I was watching part of 60 Minutes the other evening. Not because it’s a show I usually watch (I’m a good 20 years younger than its target demographic, and 147 years younger than Andy Rooney looks.), but because I was trying to figure out how long Sunday football had delayed the start of The Amazing Race. However, I left it on in the background, and then got hooked on a story they did about movie piracy.
I started out a bit slack jawed, but eventually started muttering and then yelling counterpoints to the television. This was not investigative journalism, this was just a propaganda piece for the motion picture industry. I always had the impression of 60 minutes as the bellwether of journalistic integrity. They had the reputation (at least in my mind) of digging for the truth and asking the tough questions. But this was a puff piece if ever there was one. Facts and speculations went unchallenged, and there was not even any appearance given to present the other side of the coin. It seems that out of 60 minutes, they could have devoted just a few to research and fact checking. TechDirt put together a post yesterday outlining the specific problems with the episode. I won’t attempt to recount them all here.
The bottom line is this is yet another example of corporate lobbying fighting to legislate the need or desires of an existing business model. Specifically, this is the same industry that claimed VCRs would destroy it. Now it’s claiming the Internet and file sharing will destroy it. This time for sure. This despite being a consistently profitable industry. All the while, failing to recognize that making it harder for people to access your content is not helping your customers, it’s driving them away.
Much of the industry clamor is based on the false notion that every bootlegged copy of a movie, song, book, or software application is a lost sale. There is no evidence to support that. People who truly want something will pay for it. It some cases, pirated copies are used by people as a try-before-you-buy option. If they like it, they’ll go see it on the big screen, buy the album, or purchase a license anyway. Other people “steal” content because the pirated versions are easier to use. After each of the last two Christmases I’ve spent time either cracking DVD encryption or downloading pre-pirated versions of DVDs we had legitimately purchased because the anti-piracy protections were incompatible with certain DVD players and made the purchased discs unwatchable. Did I really steal anything? Certainly not, but by MPAA standards, I’m a pirate. (Arrrr) And not a happy one because I had to spend time and effort to do something that should have worked out of the box.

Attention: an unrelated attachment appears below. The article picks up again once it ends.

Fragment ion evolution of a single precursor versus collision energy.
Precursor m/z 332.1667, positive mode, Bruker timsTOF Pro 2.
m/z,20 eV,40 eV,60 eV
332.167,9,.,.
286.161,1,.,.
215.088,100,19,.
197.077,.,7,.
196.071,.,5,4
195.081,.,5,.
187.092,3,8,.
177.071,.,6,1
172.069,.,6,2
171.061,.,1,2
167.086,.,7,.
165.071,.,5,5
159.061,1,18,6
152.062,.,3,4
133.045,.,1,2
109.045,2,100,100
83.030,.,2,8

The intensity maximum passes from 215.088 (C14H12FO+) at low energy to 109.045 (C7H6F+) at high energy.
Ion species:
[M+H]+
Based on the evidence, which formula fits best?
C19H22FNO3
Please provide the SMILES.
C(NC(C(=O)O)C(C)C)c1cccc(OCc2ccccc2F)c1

The number of people who “steal” content they would have otherwise been willing to purchase is small. The larger chunk is people who listen, watch, read, or use content for free to which they otherwise would have never been exposed. If even some small portion of them become future customers, it’s a net gain. In fact, multiple studies have shown that file sharers tend to spend more overall on content than others. They may not pay for every song or movie they download, but they still pump more than their share of money overall into the industry. This is a different business model. But it doesn’t make it a bad one. Certainly not one to be outlawed.
We need to stop giving serious pause to industries who would prefer to legislate their existing business models rather than adapt to progress and change. Capitalism is about competing. The reality of our digital world is that free is one of the things you have to compete against. (Google seems to do okay with a free business model.) Capitalism does not insure that any one business gets to survive. It is somewhat unemotionally Darwinistic in that regard. Only the fittest survive. Those that do not evolve are recycled into the future. In a similar way, the government does not exist to foster the existence of any one business, but rather the growth and prosperity of business as a whole. Innovate, overcome, improve, adapt… or be eaten.